"If you're sweating and your heart rate is up, it's seen as a sign something is going wrong, that you're too nervous, off balance, flustered," M.I.T. associate professor Jared Curhan tells the New York Times. "Whereas we're showing that something could be very right."
The "very right" is this: As published in the journal Psychological Science, Curhan and his co-authors found that physical activity can make you better in negotiations, but only if you feel confident beforehand. If you're anxious, the activity will only make matters worse—which reveals something interesting about the way we relate to our phsyical and emotional states.
But before we get there, let's look at the methodology. The researchers conducted two experiments: In the first, two groups haggled over the purchase of a car while walking on a treadmill—one group walked at a brisk enough pace to raise heart rates to 117 beats per minute, the second walked more casually until their hearts hit 88 beats a minute. In the second experiment, subjects negotiated job terms while on a cell phone and either walking or sitting in a chair.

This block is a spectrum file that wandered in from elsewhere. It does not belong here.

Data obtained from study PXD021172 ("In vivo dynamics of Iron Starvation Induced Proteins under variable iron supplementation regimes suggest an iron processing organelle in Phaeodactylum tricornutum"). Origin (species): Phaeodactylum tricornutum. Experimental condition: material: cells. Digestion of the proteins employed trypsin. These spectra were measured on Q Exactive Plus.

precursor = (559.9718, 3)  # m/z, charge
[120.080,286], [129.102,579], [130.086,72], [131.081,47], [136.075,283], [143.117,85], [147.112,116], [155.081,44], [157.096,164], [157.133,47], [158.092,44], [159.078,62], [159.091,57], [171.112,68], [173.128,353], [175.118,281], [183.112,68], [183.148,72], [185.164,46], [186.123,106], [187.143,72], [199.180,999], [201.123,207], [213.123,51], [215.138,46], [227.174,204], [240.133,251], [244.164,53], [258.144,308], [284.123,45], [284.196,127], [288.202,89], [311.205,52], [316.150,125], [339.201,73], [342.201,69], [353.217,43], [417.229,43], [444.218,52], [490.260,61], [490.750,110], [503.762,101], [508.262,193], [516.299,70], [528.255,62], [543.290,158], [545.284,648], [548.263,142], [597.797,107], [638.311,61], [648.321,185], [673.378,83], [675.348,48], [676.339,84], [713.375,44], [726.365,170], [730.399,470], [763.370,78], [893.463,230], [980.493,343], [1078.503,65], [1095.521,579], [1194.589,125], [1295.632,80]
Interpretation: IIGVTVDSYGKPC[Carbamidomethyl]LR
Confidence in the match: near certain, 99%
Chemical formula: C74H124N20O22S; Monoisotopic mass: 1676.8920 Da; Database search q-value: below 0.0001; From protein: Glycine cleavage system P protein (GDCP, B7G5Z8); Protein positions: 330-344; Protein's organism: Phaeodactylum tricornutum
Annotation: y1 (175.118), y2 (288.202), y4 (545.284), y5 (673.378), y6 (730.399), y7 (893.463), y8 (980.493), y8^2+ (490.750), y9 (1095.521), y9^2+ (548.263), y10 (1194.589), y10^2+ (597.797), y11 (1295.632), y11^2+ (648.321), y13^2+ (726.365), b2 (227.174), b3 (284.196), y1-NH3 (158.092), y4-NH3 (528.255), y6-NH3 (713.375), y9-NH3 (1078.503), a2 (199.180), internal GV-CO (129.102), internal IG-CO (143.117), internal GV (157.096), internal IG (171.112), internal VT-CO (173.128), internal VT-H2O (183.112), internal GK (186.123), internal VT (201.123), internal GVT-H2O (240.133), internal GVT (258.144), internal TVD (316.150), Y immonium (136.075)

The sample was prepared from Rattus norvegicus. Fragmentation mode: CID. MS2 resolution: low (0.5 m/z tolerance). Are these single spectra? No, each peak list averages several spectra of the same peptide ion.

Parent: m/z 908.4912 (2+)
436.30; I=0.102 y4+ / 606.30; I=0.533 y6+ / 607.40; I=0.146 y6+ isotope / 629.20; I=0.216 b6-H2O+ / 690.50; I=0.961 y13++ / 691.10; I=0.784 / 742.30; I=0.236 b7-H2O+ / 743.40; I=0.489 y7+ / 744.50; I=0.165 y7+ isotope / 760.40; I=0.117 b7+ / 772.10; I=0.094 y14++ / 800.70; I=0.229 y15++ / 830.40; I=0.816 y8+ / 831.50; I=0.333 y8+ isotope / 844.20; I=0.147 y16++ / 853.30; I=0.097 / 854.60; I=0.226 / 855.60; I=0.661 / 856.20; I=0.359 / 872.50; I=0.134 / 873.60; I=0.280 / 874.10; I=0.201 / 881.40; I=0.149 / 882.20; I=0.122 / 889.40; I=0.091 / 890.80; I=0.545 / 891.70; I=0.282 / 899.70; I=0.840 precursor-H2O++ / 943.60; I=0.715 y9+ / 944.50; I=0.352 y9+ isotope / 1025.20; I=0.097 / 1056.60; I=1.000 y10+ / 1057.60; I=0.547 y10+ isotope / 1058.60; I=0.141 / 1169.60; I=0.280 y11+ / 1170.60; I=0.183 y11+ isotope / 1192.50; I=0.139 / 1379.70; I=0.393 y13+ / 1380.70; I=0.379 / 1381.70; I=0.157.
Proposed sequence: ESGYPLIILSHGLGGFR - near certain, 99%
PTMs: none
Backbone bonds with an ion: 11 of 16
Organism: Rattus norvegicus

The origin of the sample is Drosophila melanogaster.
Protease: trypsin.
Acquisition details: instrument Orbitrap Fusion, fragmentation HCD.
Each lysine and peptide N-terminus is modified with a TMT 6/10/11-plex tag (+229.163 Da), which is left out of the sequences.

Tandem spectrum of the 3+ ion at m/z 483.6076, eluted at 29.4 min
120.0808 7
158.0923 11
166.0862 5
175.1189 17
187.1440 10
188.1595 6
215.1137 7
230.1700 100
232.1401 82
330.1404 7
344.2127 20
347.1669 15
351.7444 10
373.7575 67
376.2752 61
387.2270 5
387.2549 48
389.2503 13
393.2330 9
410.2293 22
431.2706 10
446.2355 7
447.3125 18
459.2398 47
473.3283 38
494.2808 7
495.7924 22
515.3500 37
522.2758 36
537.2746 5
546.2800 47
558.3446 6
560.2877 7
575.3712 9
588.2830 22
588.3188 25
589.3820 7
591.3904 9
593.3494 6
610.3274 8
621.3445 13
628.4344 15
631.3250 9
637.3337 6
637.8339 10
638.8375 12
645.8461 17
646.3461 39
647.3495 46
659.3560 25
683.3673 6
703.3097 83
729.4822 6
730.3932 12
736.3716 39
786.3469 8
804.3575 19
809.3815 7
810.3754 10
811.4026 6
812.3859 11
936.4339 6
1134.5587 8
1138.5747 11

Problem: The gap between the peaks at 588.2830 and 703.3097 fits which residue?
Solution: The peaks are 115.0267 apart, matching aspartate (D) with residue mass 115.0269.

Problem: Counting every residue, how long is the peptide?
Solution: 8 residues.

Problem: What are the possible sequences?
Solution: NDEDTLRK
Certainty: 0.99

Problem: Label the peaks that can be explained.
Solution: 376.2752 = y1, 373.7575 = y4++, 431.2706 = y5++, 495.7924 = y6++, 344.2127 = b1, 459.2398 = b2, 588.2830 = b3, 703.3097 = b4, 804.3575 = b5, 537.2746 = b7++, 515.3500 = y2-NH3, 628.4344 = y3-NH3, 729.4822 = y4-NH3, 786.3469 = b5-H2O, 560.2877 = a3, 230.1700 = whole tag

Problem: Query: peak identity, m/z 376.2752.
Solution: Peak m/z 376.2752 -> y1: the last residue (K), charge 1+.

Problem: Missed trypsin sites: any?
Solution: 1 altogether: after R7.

As the Times notes, the people who hated the negotiation process did even worse after they got all physically worked up. But the more confident people only got more confident:
What was more surprising was that those who looked forward to negotiation displayed the opposite results: In the job-negotiation experiment, they performed better and felt better about their performances when they were walking. And in the treadmill experiment, the confident negotiators felt that they performed better when their heart rates were elevated—more so than equally confident people who walked at a modest pace.
Let's tease those results apart, for they help us understand how to work with these unruly internal phenomena we call emotions. As Matt Richtel, the Times reporter, notes, the research has settled upon a two-pronged approach to defining emotions: There's the physical response, and then there's the way you interpret it.
In other words, Richtel says, the things that one person might define as anxiety—a quickly beating heart, butterflies in the stomach, and the like—another would take to be excitement. And as Harvard Business School researcher Alison Wood Brooks has found, people do better in diverse things like public speaking, math, and singing if they re-interpret their physical sensations as excitement instead of anxiety.
The takeaway: rather than telling yourself that you're anxious, tell yourself you're excited. Add that to our inventory of techniques for unraveling imposter syndrome and other forms of at-work emotional agility.
Hat tip: The New York Times